It ended with a sharp crack—as WBA/IBF welterweight champion Donald Curry's left fist, a red blur, slammed against the right side of Milton McCrory's head. McCrory, Curry's WBC counterpart, collapsed to the canvas. Gamely, if not wisely, he got to his feet. Curry marched forward. Crack! This time it was Curry's right fist that caught McCrory's head, snapping it violently sideways and dropping the fighter into the world of losers for the first time in his 29-bout pro career.
In less than five minutes of one-sided combat on Friday night at the Las Vegas Hilton Hotel, Curry unified the 147-pound title for the first time since 1982, the year in which Sugar Ray Leonard abdicated. What's more, the quiet, shy 24-year-old from Fort Worth established himself as a rising superstar.
For the unbeaten Curry it was his 24th win (his 19th KO), and it came against a man who had never even been off his feet as a pro. "I thought I had a steel chin," McCrory said after the fight, Curry's sixth defense of the WBA title he won in February 1983 against Jun Sok Hwang.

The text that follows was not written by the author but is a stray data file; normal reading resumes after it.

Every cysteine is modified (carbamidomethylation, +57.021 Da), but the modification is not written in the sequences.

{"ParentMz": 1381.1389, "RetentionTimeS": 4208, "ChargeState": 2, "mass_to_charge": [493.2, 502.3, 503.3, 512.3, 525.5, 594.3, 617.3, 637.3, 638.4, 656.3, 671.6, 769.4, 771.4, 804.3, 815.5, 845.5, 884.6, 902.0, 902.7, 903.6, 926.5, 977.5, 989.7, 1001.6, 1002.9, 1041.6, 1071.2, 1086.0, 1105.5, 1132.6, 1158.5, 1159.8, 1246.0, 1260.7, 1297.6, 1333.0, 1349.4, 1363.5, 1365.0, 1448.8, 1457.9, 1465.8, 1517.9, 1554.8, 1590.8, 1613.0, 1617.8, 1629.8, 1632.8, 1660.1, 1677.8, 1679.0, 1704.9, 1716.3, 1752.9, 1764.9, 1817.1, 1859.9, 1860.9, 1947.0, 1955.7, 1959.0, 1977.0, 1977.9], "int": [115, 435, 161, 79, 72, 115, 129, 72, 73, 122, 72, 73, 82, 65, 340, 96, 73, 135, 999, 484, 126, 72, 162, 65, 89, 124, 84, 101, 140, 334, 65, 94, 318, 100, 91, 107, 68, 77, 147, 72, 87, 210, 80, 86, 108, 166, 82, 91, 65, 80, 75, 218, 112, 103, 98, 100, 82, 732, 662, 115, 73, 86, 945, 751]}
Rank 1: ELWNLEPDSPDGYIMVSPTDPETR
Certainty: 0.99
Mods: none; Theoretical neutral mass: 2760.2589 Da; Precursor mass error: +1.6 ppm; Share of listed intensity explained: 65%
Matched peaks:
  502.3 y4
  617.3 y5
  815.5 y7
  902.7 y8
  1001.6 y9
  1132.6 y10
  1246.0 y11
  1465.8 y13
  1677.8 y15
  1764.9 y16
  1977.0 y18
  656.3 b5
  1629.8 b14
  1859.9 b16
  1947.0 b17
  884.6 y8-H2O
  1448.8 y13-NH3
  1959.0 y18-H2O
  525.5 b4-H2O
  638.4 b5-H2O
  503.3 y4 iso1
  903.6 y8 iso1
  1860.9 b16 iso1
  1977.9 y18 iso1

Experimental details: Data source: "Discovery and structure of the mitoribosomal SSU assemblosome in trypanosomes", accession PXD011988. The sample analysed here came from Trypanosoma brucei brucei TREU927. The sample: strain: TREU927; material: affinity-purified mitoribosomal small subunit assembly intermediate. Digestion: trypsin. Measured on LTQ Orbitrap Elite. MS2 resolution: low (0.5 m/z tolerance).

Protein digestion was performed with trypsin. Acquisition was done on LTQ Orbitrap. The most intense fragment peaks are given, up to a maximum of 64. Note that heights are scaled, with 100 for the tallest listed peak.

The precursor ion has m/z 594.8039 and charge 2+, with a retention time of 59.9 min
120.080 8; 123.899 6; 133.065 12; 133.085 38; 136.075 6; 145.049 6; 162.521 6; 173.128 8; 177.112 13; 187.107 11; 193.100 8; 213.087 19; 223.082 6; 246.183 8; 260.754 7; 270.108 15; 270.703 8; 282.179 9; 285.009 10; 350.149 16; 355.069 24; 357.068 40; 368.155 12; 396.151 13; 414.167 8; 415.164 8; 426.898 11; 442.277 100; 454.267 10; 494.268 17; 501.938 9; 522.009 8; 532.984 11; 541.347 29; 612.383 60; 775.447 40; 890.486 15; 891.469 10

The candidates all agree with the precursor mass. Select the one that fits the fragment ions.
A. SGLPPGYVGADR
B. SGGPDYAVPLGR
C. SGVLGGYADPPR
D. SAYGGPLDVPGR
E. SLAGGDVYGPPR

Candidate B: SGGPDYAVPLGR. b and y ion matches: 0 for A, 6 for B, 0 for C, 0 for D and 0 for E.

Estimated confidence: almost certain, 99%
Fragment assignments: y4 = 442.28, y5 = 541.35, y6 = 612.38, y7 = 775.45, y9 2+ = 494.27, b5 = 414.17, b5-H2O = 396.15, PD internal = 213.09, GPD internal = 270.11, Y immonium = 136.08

The publicists had called this one the Tossup, which it was only if you count the coins the two fighters flipped during the days beforehand; Curry was, in fact, the heavy favorite (4-1). They tossed to see if they would fight 12 rounds (WBC protocol) or 15 (WBA); to see who would speak first at the prefight press conference; to see who would weigh in first (both came in at 146¾); to see who would enter the ring first.
Curry won the second and last tosses, and McCrory went into the ring first. Along with manager Emanuel Steward and a contingent from the Kronk Gym in Detroit, McCrory came down the aisle laughing and dancing. Curry, watching a TV monitor in his dressing room, was shocked.
"Where does he think he is?" Curry asked his manager, Dave Gorman. "He must think this is an easy fight. He's not even loosening up. He's cold. I'm going to jump right into his face."